NextMonet, based in California, has the feature of a discriminating jury of “art historians, curators, artists and critics,” who have currently chosen about 1500 artists for their list. This struck me as adding authority to the choosing of art. They partner with galleries. I chose them because they present works of art well and run a clean, simple and honest site and seem like sincere people. So far nothing.
Art.Net is an interesting small site with about 100 artists and a non-commercial spin. Artists support the site by paying an annual membership of $60.00. Artists are also asked to donate one piece per year to be auctioned off on the site to help support it. Sales and connections after eight months negligible.
by Rachelle Krieger
All of the business that I’ve gotten on the web has been through my site at art.net. My site at art.net has resulted in a gallery relationship, as well as many inquiries for slides. I found it very expensive to deal with individuals, because I’d have to send out slides and most of the time they would not get returned. I decided to just post the galleries on my site so anyone interested in my work can contact a gallery near them.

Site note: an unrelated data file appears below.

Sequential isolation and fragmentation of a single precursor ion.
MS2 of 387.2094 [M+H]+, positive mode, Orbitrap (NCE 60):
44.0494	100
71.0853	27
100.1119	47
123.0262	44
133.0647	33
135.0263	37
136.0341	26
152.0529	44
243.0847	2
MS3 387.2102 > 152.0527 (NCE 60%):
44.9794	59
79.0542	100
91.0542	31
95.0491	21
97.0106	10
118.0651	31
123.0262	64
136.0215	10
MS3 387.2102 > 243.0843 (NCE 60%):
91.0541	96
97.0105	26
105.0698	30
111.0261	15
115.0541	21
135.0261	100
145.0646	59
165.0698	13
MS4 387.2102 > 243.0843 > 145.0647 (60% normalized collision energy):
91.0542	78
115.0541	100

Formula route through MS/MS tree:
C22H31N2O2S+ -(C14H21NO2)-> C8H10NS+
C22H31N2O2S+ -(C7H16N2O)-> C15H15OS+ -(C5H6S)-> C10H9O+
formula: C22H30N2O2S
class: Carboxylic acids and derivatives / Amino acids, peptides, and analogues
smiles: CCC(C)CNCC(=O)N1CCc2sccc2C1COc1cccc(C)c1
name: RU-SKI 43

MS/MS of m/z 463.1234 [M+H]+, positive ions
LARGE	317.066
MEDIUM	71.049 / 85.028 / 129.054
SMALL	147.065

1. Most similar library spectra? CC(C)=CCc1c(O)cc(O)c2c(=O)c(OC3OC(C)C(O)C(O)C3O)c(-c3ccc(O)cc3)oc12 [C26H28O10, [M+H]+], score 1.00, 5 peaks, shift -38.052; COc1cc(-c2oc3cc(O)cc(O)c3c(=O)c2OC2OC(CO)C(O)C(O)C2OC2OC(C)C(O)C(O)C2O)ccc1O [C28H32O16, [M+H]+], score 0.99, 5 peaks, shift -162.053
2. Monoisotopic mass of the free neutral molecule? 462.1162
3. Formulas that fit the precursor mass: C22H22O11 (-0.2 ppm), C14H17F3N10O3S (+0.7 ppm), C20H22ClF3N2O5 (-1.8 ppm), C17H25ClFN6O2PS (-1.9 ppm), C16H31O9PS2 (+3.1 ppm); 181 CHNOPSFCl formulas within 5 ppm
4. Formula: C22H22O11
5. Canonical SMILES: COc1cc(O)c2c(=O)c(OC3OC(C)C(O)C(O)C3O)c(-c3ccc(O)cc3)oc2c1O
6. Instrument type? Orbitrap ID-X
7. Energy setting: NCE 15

Eartgroup accepts art for sale and resale from galleries and private dealers only and has about 2400 names on file at any one time. Some of these of course are dead artists. One of my dealers puts my work here. There has been no sales so far, but some reported interest and many hits on my work, but we have not given it much time. Theoretically collectors go to this site because many of the artists are already well known and sold in galleries.
Internet art resources is a tasteful and intelligently constructed sales site with constantly changing content. The written content is a bit intellectual; which does not always go with selling art. They have a few favorite artists that they seem to push and links to about 2000 others. Mine is one of the links and I have had a few referrals.
by J. St. Croix